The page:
—so down they go, into the underworld.

The shovel is my only companion.  Not even a lantern or candle graces my presence.  Some things are best done in the dark.  I make quick work of it, tossing dirt and more regrets on top of the scars I cut into my yard until I can no longer see Mason jar caps or heaps of sugar.  Until there is nothing left but freshly covered graves.

Here I stand with no last rites or final words.  Just a handful of dirt and another of marigolds.  I scattered the dry petals first so that they make a thin veil between the living and the dead.  Then I heap fresh buds upon fresh buds, open flowers upon open flowers, until the disturbed earth is no longer a series of scars but open seams that let the light through.  

I let the golden petals coat my backyard until my hands ache with the letting go and the holding on.  There is only one small flower left (the one I started with), barely emerging from the bud, sitting in the dry-bed of my palm.  The lifelines seem deeper now, but perhaps that is just dark soil bringing them to life.  In any case, I lean against the shovel and admire my work.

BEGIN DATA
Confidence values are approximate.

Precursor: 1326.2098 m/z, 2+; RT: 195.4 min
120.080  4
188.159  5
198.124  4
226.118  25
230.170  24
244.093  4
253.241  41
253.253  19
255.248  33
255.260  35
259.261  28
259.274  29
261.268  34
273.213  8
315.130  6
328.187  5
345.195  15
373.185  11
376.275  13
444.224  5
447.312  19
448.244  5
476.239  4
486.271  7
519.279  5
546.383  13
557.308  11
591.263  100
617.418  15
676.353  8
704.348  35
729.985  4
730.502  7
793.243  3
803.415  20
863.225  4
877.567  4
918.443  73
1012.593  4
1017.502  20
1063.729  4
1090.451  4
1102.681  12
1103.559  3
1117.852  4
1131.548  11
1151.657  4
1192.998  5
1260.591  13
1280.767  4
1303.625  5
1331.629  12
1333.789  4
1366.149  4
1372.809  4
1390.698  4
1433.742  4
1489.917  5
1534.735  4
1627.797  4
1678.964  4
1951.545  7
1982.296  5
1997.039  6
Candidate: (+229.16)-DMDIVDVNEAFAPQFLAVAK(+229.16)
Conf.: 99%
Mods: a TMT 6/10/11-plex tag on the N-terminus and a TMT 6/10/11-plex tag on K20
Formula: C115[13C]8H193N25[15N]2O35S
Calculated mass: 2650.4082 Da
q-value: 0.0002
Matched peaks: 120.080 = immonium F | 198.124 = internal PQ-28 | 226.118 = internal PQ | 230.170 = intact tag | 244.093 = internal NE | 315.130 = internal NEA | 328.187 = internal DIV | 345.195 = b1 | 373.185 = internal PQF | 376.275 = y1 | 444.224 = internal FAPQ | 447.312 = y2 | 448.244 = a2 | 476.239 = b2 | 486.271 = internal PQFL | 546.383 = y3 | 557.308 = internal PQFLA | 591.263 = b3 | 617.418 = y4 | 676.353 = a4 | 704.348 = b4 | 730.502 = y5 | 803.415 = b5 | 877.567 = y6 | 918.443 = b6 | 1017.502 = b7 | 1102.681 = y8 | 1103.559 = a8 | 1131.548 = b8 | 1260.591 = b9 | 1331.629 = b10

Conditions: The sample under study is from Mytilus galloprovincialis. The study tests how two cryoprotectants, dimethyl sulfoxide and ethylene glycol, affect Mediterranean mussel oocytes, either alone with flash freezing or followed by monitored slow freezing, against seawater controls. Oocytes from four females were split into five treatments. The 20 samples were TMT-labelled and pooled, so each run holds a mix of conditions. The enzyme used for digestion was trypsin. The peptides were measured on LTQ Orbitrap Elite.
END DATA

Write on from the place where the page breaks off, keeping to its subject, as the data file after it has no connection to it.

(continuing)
Already, new shoots are emerging from the worm-rot.  Healthy green tendrils spread across the raw landscape like one long hearty Goodbye:

Goodbye to ghosts.  Goodbye to the past.  Goodbye to dead and gone things.  The golden flower is a sweet Hello in my hand, sweeping away any lingering regrets in my final Goodbyes.  My mouth is clean.  My scarred earth is healing.  I have no more energy for bitter seeds or sugared skulls.  Only the feathery seeds of a marigold’s heart. 

Much better to savor the fat orange fruit on the inside of a calendula bud.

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Enchantment Learning & Living is an inspirational blog celebrating life’s simple pleasures, everyday mysticism, and delectable recipes that are guaranteed to stir the kitchen witch in you. If you enjoyed what you just read and believe that true magic is in the everyday, subscribe to my newsletter below for regular doses of enchantment. Want even more inspiration? Follow me on Instagram, Facebook, Pinterest, and Twitter. Here’s to a magical life!